Melbourne transport workers strike


By Tully Bates

MELBOURNE — Public transport workers went on strike for 48 hours March 8-10, causing serious disruption to the Grand Prix. Predictably, the move sparked outrage from the state government and media, with Premier Jeff Kennett describing the strike as "one of the greatest acts of betrayal we have seen by any group of unionists in many a year".

Grand Prix officials claimed that the strike would cost $10 million in ticket sales.

The strike follows the breakdown of protracted negotiations between the state government and public transport unions over plans to split the Public Transport Corporation into several state or privately run corporations, and a new enterprise bargaining agreement.

The government has refused to give any guarantees on wages, terms or conditions in the new organisations, or that the 9500 current PTC employees will be offered jobs at all. It has also refused to guarantee that new superannuation arrangements will not disadvantage employees.

The government rejected the unions' claim for a 10% wage increase over 27 months, offering 6% over 18 months. Transport minister Robin Cooper, who had previously agreed in principle to the 10% increase, now claims that the government cannot offer more than 6% because this was the amount recently accepted by teachers.

At a stop-work meeting on March 6, more than 700 members of the Public Transport Union, Australian Services Union and Electrical Trades Union voted overwhelmingly in favour of the strike. Media reports claimed that the meeting was "stacked" by railway workers, and that tram and bus workers opposed the strike.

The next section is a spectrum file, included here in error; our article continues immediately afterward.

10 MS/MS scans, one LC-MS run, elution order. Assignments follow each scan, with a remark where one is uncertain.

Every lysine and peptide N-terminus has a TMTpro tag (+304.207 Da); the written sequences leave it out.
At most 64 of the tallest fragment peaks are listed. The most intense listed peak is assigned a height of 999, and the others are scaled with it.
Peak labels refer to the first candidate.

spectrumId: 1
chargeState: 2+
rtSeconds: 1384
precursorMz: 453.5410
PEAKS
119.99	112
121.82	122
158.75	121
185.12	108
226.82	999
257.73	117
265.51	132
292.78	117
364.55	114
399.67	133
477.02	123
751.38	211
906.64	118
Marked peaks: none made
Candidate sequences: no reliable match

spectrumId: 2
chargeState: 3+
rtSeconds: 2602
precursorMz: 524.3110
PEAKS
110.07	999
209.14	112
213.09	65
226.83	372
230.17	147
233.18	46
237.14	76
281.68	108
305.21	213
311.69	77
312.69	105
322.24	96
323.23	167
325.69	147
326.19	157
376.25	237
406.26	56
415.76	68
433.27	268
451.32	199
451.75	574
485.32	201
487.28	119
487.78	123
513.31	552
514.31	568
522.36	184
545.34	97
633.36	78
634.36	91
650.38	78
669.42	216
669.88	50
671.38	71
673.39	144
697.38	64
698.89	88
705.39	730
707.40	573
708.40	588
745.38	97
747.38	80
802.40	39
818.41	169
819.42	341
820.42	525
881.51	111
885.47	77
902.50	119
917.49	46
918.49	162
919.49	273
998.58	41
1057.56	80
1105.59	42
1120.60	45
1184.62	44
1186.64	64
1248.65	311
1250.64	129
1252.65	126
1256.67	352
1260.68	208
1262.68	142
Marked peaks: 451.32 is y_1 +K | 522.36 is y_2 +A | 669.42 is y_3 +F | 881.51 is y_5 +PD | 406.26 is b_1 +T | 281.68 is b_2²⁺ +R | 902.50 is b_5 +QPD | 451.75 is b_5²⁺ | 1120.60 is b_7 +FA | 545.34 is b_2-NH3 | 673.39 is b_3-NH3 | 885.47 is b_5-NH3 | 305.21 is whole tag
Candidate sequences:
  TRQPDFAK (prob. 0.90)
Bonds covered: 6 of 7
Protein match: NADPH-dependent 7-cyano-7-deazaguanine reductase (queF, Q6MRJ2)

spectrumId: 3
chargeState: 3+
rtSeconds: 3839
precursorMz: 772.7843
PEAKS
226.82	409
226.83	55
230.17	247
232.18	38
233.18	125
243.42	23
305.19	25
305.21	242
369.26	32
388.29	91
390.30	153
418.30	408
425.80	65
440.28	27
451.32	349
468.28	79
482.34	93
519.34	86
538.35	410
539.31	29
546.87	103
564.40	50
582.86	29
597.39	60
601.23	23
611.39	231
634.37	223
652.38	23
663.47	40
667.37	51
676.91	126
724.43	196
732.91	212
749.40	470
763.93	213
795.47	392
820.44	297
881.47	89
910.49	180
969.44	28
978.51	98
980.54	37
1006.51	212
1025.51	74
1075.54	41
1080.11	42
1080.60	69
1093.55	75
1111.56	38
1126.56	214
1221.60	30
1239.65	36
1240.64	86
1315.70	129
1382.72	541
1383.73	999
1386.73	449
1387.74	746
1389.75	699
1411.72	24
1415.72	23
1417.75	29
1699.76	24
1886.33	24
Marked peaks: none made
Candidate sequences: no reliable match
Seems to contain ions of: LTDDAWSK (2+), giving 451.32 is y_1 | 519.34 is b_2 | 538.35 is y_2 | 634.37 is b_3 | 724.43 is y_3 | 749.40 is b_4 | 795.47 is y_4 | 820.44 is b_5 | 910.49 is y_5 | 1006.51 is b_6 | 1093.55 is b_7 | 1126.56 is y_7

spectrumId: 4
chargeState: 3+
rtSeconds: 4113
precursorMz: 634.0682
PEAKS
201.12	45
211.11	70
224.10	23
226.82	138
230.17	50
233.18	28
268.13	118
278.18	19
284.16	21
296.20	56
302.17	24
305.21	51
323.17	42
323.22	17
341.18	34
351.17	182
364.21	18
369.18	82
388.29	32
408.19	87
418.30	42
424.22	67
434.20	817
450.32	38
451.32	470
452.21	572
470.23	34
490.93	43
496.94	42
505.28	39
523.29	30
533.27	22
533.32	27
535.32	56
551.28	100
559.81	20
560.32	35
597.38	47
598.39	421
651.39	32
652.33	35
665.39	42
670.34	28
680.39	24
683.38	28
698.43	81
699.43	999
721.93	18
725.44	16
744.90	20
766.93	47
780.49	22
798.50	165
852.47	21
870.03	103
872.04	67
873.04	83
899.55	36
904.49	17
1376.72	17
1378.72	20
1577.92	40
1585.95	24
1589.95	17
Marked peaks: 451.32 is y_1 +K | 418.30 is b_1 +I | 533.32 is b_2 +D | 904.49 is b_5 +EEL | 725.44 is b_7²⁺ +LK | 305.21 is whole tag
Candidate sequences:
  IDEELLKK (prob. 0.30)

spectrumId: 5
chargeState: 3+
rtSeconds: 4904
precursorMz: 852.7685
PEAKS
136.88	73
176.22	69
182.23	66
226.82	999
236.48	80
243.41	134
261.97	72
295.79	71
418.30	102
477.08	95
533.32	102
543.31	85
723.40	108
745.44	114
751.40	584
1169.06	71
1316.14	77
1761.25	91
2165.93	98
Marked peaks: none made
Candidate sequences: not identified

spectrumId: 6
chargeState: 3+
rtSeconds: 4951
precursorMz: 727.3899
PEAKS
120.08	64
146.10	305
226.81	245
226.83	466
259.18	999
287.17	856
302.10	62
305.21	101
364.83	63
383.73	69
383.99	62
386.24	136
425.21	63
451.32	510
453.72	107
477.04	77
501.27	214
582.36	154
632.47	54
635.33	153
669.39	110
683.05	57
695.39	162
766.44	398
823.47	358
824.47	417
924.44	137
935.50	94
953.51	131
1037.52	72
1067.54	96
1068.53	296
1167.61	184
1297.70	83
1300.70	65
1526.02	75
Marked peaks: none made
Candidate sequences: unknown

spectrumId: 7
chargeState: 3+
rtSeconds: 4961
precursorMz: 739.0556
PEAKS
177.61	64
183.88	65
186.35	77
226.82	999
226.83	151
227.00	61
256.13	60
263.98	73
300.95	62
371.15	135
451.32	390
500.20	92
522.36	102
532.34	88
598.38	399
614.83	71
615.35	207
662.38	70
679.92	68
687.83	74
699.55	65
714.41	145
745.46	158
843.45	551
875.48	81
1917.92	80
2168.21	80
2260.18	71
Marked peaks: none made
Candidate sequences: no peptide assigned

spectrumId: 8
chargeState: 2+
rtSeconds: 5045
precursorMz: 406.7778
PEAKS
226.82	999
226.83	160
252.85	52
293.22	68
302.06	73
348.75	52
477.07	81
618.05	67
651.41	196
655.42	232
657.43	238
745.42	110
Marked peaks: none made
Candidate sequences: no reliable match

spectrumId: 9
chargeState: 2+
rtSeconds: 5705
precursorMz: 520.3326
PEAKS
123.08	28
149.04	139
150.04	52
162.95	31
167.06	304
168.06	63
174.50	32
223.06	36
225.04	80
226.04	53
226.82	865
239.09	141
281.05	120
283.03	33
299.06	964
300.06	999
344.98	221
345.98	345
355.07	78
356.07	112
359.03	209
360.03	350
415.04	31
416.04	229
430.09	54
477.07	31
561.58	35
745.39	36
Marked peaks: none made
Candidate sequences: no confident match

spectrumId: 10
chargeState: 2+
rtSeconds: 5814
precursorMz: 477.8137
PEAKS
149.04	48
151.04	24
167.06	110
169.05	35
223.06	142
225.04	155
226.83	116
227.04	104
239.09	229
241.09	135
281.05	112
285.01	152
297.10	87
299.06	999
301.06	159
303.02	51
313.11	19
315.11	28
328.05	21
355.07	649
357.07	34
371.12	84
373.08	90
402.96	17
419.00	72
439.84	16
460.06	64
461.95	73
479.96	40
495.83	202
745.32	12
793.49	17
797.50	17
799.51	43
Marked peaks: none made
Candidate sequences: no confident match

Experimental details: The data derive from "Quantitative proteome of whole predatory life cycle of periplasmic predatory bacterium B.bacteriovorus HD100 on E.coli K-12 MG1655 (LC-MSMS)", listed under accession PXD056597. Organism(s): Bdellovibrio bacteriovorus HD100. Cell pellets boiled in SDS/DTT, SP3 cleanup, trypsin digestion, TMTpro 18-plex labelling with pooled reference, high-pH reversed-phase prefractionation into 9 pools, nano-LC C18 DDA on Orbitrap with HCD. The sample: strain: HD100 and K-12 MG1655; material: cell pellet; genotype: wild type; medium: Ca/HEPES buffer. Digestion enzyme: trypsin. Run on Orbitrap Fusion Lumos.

According to Chantal Wynter, a Resistance member and tram conductor from Preston Depot, these reports were exaggerated. "The majority of tram workers wanted to strike", she said.

"Any division has been caused by officials from the PTU's Tramways Division, who have been going around telling members that it would be possible to work out a deal with the government, but that the railway workers are wanting to strike and just dragging the tram and bus workers along with them. The majority of PTU members, even those who disagree with the strike, understand the need for unity, and there is no way anyone will scab."

Wynter suggested that some tram workers were reluctant to take industrial action because of the record of their leadership in selling out previous disputes, such as the five-week tram strike in 1990. Tramways Division secretary Lou Di Gregorio was booed when he appeared at the stop-work meeting.

Wynter is concerned that the resolution adopted by the meeting had no firm plans for further action, leaving it up to the union leaderships and delegates. "We mustn't allow the leadership of the Tramways Division to do any deals separately from the rest of the PTU. Any proposal must be ratified by the entire PTU membership at a mass meeting of all members", she said.